Not everyone is optimistic about women’s progress. International Women’s Day was March 8, inviting a swath of social media posts and political commentary on the state of women worldwide. The Guardian published an article aptly titled, “Feminism without socialism will never cure our unequal society,” by Ellie Mae O’Hagan.
Her absurd prescription to further gender equality couldn’t be more off base. It’s capitalism, not socialism, that’s driving women’s equality.
O’Hagan argues that women’s work is “exploitation, low pay and precariousness.” Her words evoke imagery of poor women around the world working in dirty, smog-filled factories. The work women in developing countries do in factories or on farms may very well be dangerous and the pay might not be good, but capitalism isn’t the culprit.
Consider India, where the economy has been trending toward capitalism since 1991. The vast majority of farmers there eat what they grow without selling any surplus. Agricultural jobs likely do not offer women a chance at a better life, as they work just to barely scrape by and survive. In 2000, almost three-quarters of Indian women worked on farms; in 2017, a little more than half worked on farms.
Consider also the shares of Indian women who are classified by the World Bank as “contributing family workers.” In 2000, a third of women worked for their family, a share that dropped 7 percentage points by 2017—suggesting that women are able to leave the land they grew up on and get a job elsewhere. Seventeen percent of Indian women work an industrial job, but more than 25 percent of Indian women worked in services in 2017, an increase of more than 10 percentage points from 2010.
No, service and industrial jobs aren’t glamorous, but they offer women a chance at independence and a better life. Women’s work in developing nations is far from ideal. But capitalism has made women’s working lives better, not worse.
Feminists wanting to improve the lives of the majority of the world’s women should look no further than capitalism. In two decades, capitalism has nearly vanquished extreme poverty. O’Hagan’s claim that capitalism is to blame for the state of women’s work worldwide is presented free of evidence. But she even blames capitalism for the Me Too movement. She writes:
When debating the allegations against men like Harvey Weinstein and Philip Green, there was acknowledgment that women often tolerate sexual assault and harassment because of the immense power wielded by the men who mete it out. But there was little discussion around the obvious economic measures that might make it easier for women to leave these kinds of workplaces, or take action against their bosses: measures such as a robust welfare state, stronger trade unions, universal free childcare, better pay and secure affordable housing.
For those unfamiliar with the tale of British businessman Philip Green: Green has been accused of sexually harassing and bullying female and male employees at his company. The former employees signed non-disclosure agreements and were paid considerable sums to keep silent.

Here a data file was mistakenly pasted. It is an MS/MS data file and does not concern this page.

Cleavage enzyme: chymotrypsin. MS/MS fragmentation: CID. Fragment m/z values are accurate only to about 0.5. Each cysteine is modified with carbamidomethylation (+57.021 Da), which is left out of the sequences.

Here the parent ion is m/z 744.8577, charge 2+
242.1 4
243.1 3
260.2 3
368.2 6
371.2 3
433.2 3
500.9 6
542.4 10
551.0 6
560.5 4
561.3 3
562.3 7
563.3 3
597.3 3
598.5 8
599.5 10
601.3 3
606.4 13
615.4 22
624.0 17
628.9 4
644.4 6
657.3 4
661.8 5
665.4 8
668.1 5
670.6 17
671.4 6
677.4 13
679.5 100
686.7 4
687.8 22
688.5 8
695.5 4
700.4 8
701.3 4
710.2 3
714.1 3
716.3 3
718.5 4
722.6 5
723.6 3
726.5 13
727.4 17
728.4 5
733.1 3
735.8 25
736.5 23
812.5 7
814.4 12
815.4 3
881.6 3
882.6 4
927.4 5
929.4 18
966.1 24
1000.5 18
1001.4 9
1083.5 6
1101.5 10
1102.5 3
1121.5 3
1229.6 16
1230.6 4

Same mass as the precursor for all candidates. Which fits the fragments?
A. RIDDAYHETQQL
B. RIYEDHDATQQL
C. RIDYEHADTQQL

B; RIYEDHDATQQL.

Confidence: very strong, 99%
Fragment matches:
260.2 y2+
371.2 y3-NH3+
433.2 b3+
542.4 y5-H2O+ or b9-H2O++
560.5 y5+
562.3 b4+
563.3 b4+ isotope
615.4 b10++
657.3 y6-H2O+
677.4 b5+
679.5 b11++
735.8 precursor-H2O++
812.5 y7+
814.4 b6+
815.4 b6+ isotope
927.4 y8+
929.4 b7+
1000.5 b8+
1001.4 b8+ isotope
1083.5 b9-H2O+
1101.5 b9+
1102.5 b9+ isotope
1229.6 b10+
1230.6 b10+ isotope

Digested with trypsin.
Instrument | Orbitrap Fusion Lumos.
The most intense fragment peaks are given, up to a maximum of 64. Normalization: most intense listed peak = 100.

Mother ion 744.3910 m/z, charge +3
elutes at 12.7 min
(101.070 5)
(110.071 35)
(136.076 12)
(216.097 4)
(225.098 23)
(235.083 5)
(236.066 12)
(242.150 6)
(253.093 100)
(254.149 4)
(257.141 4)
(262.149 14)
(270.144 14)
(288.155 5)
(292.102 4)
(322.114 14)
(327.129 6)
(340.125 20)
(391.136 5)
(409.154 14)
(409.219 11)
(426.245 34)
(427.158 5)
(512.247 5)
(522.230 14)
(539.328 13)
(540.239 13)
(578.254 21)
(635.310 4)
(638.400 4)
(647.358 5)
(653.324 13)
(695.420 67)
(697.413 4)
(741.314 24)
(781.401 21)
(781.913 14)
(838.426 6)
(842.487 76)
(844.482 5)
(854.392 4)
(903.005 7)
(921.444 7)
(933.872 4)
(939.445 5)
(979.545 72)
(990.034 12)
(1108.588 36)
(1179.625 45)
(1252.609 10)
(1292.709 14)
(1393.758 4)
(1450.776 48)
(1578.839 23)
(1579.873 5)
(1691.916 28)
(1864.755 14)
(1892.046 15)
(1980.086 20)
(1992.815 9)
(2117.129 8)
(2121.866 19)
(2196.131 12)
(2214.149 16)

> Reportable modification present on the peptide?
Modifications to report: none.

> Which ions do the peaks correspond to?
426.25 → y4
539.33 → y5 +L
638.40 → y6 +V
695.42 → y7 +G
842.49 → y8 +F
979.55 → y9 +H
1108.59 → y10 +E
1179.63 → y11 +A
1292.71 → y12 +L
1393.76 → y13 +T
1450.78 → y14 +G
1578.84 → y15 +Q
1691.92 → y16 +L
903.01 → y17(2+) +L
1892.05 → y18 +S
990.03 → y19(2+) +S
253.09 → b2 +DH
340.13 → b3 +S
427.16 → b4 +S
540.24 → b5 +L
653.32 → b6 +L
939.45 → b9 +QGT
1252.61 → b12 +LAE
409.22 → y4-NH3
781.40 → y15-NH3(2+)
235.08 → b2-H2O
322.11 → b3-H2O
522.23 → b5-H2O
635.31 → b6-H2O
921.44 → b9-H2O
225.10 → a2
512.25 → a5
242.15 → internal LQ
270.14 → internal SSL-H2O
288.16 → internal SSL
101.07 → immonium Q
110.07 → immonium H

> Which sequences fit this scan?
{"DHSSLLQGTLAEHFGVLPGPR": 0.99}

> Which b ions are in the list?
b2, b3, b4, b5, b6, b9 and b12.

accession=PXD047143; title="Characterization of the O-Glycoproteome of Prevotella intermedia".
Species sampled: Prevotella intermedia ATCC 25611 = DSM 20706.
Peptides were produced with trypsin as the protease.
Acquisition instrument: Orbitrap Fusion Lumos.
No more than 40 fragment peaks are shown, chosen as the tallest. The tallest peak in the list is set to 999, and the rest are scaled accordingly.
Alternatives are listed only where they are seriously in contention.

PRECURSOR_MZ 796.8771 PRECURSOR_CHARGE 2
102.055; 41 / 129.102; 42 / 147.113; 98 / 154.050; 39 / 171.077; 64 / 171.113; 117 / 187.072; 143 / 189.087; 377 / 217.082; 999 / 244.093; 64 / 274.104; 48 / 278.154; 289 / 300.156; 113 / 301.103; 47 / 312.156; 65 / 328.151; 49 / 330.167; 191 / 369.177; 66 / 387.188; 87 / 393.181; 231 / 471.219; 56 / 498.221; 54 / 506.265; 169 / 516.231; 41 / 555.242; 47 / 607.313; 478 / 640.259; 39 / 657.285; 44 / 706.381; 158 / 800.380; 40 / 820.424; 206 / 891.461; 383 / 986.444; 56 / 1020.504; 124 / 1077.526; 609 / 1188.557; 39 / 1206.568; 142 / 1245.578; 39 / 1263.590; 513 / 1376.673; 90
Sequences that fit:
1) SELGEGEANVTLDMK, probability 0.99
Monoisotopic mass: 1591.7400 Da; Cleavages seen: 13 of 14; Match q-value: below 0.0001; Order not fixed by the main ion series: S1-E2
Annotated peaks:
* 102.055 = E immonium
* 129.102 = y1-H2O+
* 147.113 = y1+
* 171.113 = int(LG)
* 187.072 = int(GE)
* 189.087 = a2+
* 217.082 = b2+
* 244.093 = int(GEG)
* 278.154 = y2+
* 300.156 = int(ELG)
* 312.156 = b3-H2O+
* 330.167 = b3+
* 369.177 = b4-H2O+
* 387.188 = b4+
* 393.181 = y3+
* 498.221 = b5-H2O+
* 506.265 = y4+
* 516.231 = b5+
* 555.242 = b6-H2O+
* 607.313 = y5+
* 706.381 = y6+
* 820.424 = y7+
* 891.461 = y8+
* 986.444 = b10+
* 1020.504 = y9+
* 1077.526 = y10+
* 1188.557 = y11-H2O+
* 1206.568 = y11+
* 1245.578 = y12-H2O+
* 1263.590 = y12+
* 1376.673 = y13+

Green’s employees were hardly short on cash when they accepted the money. Many of them were company executives. They didn’t continue working for Green because unemployment benefits weren’t large enough or because child care and housing were too expensive. They didn’t tolerate harassment because they weren’t part of a union. There is no evidence at all that employees tolerated Green due to economic reasons that could be fixed by implementing a socialist utopia.
The women Harvey Weinstein preyed on also weren’t dirt poor. Weinstein and Green treated women despicably, but their bad behavior does not prove that women need socialism. Sexual harassment and assault would not be affected at all by the presence of big government policies.
If one compares track records, it’s capitalism, not socialism, that has provided the foundation for women to live the lives they choose. Because capitalism encourages innovation, pregnancy and childbearing are safer and easier to recover from; women can choose to work longer during pregnancy and they can return to work healthy.
Entrepreneurs have also invented dozens of time-saving tools that make women’s lives easier. Washing machines and microwaves and Instant Pots are just a few of capitalism’s small miracles. Women are also more responsive than men to increases in wages, which have been increasing since the 1950s. More women have since joined the labor force.
Business owners also have no reason to discriminate against women, as sexism is truly no match for profit motive. Capitalists today who refuse to hire the best person for the job irrespective of sex put their companies at risk of being overtaken by the competition.
Capitalism gives women the chance to prove themselves and compete with others on the open market. Socialism simply ensures stagnation and puts control over women’s lives in the hands of the government. To revamp a popular phrase, women need socialism much like a fish needs a bicycle.